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Nestle banks on consumer return to bottled water


VEVEY, Switzerland For the past couple months, Nestle Pure Life, manufacturer of Perrier, Poland Spring, Vittel and Awuarel, has been aggressively pushing its new health-and-wellness advertising campaign. The company has been informing consumers of the healthy benefits of drinking water and the harmful effects of drinking soda through new labels on their packaging, as well as TV commercials on Hispanic channels. Some Poland Spring bottles stated, “A typical 12-ounce soda contains the equivalent of 10 teaspoons of sugar,” and popular talk-show host Cristina Saralegui did voice-overs saying, “Kids don’t jump in pools of high-fructose corn syrup,” in commercials portraying children jumping in clear pools.

The new campaign is meant to combat plummeting water bottle sales, which were down to $17 billion in the U.S. last year, a number significantly impacted by people viewing bottled water as environmentally unfriendly. In an interview with Ad Age, Nestle Waters North America president and chief executive officer Kim Jeffery stated that he disagreed with critics. “I would argue that we’re good for the environment, and we’re good for human health, as opposed to being an environmental villain.”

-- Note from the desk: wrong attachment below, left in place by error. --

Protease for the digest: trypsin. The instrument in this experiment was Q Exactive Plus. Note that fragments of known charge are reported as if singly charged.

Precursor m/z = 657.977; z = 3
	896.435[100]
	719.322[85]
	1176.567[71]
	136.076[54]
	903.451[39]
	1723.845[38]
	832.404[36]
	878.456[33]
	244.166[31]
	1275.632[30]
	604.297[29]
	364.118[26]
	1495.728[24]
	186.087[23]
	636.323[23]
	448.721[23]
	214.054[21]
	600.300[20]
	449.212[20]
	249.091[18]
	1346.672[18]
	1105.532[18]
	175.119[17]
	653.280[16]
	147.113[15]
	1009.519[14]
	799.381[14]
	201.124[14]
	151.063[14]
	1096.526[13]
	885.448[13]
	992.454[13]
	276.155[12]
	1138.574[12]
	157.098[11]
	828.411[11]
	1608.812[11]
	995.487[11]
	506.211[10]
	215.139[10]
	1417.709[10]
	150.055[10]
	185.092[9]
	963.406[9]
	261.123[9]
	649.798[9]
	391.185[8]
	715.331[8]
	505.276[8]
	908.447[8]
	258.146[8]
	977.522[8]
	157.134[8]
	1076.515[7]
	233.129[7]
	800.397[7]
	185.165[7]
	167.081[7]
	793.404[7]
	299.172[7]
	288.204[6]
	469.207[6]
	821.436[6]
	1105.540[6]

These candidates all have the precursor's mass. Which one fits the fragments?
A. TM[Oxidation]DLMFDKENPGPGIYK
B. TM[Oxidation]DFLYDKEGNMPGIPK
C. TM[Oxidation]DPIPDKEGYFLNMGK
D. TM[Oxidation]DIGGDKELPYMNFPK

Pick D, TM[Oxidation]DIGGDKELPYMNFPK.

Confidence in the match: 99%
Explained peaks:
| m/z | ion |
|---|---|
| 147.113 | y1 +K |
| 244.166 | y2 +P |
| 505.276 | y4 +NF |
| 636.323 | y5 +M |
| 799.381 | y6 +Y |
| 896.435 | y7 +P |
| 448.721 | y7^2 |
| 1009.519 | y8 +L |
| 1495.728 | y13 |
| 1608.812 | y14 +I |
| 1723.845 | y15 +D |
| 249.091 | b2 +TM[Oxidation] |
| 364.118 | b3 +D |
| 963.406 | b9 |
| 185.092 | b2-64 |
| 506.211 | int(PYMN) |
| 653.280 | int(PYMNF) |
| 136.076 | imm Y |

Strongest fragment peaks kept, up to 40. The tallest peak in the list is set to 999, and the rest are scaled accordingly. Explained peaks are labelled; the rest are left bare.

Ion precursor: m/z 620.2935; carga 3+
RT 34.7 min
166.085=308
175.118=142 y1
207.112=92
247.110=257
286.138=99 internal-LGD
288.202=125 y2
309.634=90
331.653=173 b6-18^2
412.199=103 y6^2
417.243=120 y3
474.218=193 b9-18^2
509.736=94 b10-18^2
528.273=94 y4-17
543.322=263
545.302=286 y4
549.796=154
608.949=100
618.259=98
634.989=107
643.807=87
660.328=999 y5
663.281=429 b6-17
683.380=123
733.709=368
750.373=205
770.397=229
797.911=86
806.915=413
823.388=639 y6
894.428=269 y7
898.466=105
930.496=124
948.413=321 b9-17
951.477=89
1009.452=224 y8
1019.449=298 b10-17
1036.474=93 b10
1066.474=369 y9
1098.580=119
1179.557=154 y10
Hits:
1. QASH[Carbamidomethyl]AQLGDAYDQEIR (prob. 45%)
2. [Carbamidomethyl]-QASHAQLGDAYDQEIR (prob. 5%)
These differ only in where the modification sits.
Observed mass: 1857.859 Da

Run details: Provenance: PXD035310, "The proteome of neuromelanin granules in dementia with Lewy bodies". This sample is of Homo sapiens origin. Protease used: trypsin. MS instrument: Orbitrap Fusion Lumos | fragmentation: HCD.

By targeting sodas, Nestle is fighting its main competitors—Coca-Cola, which owns Dasani, and PepsiCo, which owns Aquafina. In 2006, 70 percent of the increase in sales of bottled water in the United States came from people switching drinks, according to Bob Davino, a vice president of marketing for Nestle Waters. Jeffery said Nestle’s Eco-Shape bottle is proof of their efforts to reduce their carbon footprint. The Eco-Shape bottle is the lightest half-liter bottle being made for beverages today, Jeffery said, and the company is planning to eliminate another 20 percent of its weight.

Jeffery claimed cited a small media budget as the reason for not being quite as transparent as critics. “We’re half the size of the soft-drink industry, and our media budget is about 10 percent of theirs.” The new campaign includes nine messages rotating through Nestle bottled water labels, and according to Ad Age, the commercials featured on Hispanic channels are gaining traction. “One of the things we know is that when people migrate to this country from Latin American countries, they are very familiar with the Nestle trademark,” Jeffery said. “There's a high level of trust, and they index very high in bottled-water consumption because of the quality of tap water in their native countries.”

Jeffery also explained to Ad Age that it is impossible to trust tap water, since it often flows through an “infrastructure that’s as much as 100 years old.” He believes people should drink Nestle Pure Life bottled water because the company can guarantee that the product is “high quality,” healthy and is contained in packaging that has gone through a significant reduction in plastic.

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